Again, I depart from my intention to provide a chronology of my grand adventure in Nigeria and provide an expanded version of today’s Facebook comment.
When the price of oil crashed in 1985 I gave up hope of working in the oilfield and took a job as Research Associate/Electronics Engineer at Nova University’s Graduate School of Oceanography.
I lived on a houseboat at the Oceanographic lab and collected high resolution directional spectra of gravity waves two months each spring on an otherwise uninhabited island in the Bahamas from instrumentation using microprocessor data acquisition and telemetry systems that I had designed. The project had the distinction of being the last major project funded by the National Science Foundation to use a wooden sail boat as a research vessel.
Prior to this, I had ridden boats to some pretty remote places doing geochemical prospecting but never really had much interest in boats. The oceanographic lab, and therefore my floating home, was located between the U. S. Navy Surface Warfare Center facility and Station Fort Lauderdale, U. S. Coast Guard at Dania Beach, Florida. Twenty years later and 6000 miles away, I am again living next to a navy facility at a major port. This time it is the Nigerian Navy yard on Victoria Island, Lagos, Nigeria. Nigeria’s president, Goodluck Jonathan, commissioned four “new” Nigerian Navy ships on 19 February, 2015, the day before I left for two weeks rotational leave in Houston. By the time I returned to Lagos, the second smallest of the four, NNS Prosperity, an ex-Irish Naval Force OPV, had left the dock. Last week the two largest vessels sailed, leaving the dock empty and this morning NNS Prosperity is back.
It’s low tide so you cannot see much of her on the other side of the dock.
I often sit on the balcony after work and watch these majestic birds. I had my Nikon D200 with the 70-200mm lens on the table beside my Heineken on a Sunday afternoon and took a few shots of this guy. The balcony faces west so the eagles are backlit and very difficult to shoot.
Here he is almost directly overhead and not backlit. Note the prey in his talon.
On February 27th, 2013, I along with 36 other MPS contract staff received the following email invitation:
Please take note of new time.
L & G,
You are invited to an interactive engagement session aimed at discussing
various MPS contractual and performance matters.
Kindly confirm your availability and please share with those omitted in
the address list.
Venue will be advised shortly.
Olufunmilayo (Funmilayo) Ojo was the SNEPCo contract holder for the Midis MPS contract. The meeting was held on the 28th of February.
One of the issues discussed was that Midis had either not provided any form of tax receipt for PAYE (Pay as You Earn – Nigerian income tax) or had provided hand written tax receipts from Rivers or Delta state for as long as they had been in business. Under Nigerian law, PAYE taxes must be paid in the state of the employees residence – we all lived in Lagos state.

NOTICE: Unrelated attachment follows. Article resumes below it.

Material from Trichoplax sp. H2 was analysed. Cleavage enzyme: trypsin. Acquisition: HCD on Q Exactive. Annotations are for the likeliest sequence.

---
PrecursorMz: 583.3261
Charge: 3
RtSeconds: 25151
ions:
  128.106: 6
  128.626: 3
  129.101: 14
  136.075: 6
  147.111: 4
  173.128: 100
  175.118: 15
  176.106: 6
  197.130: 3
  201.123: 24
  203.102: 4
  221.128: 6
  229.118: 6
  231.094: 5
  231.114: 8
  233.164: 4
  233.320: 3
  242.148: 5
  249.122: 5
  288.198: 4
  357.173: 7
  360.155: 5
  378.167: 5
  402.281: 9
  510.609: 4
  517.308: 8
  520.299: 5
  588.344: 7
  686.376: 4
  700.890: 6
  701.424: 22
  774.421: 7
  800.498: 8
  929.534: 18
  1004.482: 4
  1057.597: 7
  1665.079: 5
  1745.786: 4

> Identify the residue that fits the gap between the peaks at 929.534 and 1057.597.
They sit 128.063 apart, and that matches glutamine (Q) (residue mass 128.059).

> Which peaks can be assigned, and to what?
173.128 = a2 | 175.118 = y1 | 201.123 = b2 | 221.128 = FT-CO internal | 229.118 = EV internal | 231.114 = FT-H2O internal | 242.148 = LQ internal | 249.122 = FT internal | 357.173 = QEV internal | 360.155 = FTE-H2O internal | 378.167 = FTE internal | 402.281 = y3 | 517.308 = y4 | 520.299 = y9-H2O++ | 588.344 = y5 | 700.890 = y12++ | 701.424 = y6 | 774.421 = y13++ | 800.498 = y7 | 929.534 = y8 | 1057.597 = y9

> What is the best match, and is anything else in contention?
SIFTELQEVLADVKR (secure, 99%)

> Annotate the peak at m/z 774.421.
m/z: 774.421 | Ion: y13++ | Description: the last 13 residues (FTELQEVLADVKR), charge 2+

Nigerian law also required that employees have a taxpayer ID number; equivalent to the US Social Security number. No one present had even seen a Nigerian Taxpayer ID card let alone been issued one.
SNEPCo pays Midis Energy Services and the other MPS contractors the 25% PAYE tax and the MPS Contractors remit it to the Lagos State Revenue Service but without tax ID numbers, how were our individual accounts credited?
By February 15th, 2013, I was getting pretty frustrated with the problems with Midis Energy Services and asked another American expat who worked with a different agent for contact information for his agent. He provided the phone and email address for Brilliant Anaro, general manager, Servitico Limited – another SNEPCo MPS contractor.
I would meet Brilliant for the first and last time on June 4th, 2013.
Brilliant was shot in the head and killed while I was in Houston for Christmas break in 2014.
A quick Google will turn up at least two shell companies in Houston owned by Atamuno:
Midis Energy Services, Inc. with registered agent Rob M. Ekwem, 8323 Southwest Freeway, Suite 555, Houston, TX 77074 and directors Atamuno Ajubo Atamuno and Joyce Atamuno, 2425 West Loop South, Suite 29, Houston, TX 77027
Midsel Energy Services, Inc. with registered agent Rob M. Ekwem, 8323 Southwest Freeway, Suite 555, Houston, TX 77074 and directors Atamuno Ajubo Atamuno and Stanley Adewole Fagbule, 2425 West Loop South, Suite 29, Houston, TX 77027
2425 West Loop South, Houston, TX 77027 is the location of Davinci Virtual Offices offering the following services:
Local professional business address
Includes 1 complimentary online notary to complete required US Postal Form 1583
Use of address for business cards, licensing, website, etc.
Mail forwarding (additional fee)
Lobby greeter to welcome your walk-in clients
Access to network of over 3000 meeting spaces worldwide (pricing may vary by location)
Business Support Center (additional fee)
Client drop off/pick up point
Private day offices – varies by location, avg $10-$35/hr
Conference rooms – varies by location, avg $25-$45/hr
2 Complimentary Hours in Conference Room (one time use)
Again, a departure from the chronology. The Tide, an online news magazine published an undated article Atamuno’s Vision For His People by Soye Wilson Jamabo. Following are some excerpts from that article:
Until his enlistment into the long list of governorship aspirants under the platform of the Peoples Democratic Party (PDP), Atamuno Ajubo Atamuno was a relatively quiet philanthropist not given to partisan politics. But when he finally emerged, many realised that he indeed meant business.